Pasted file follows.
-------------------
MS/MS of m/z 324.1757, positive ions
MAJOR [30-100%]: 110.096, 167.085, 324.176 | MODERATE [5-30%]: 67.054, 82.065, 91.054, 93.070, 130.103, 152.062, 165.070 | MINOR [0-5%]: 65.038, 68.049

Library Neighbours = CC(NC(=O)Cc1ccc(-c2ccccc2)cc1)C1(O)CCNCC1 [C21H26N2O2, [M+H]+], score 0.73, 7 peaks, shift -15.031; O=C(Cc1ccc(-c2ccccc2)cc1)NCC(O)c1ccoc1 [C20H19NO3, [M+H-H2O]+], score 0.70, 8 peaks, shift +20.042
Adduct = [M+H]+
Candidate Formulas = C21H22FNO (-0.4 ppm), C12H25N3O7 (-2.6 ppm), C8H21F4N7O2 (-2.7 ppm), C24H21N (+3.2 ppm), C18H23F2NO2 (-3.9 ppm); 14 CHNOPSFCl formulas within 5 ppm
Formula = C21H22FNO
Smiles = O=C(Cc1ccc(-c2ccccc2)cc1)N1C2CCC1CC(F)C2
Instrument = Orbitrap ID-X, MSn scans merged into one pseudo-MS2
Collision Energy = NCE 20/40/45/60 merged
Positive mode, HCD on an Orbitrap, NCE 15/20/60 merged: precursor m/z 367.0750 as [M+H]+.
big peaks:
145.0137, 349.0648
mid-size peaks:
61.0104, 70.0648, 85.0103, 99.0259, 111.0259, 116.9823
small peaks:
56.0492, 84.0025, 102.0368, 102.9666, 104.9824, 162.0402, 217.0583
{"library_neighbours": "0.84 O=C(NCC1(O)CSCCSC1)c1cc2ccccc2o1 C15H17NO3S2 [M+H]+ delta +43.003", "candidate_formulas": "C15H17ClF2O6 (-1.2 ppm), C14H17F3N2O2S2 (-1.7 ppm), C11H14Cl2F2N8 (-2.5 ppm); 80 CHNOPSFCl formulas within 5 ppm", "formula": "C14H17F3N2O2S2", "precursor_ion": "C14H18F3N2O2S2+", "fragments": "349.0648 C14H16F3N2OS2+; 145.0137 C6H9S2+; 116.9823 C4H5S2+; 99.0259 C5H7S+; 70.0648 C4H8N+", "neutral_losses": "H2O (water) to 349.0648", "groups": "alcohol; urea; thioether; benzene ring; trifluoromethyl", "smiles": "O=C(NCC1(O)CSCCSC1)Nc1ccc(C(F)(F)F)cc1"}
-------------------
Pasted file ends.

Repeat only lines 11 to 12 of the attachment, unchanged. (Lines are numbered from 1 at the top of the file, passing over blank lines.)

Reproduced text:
big peaks:
145.0137, 349.0648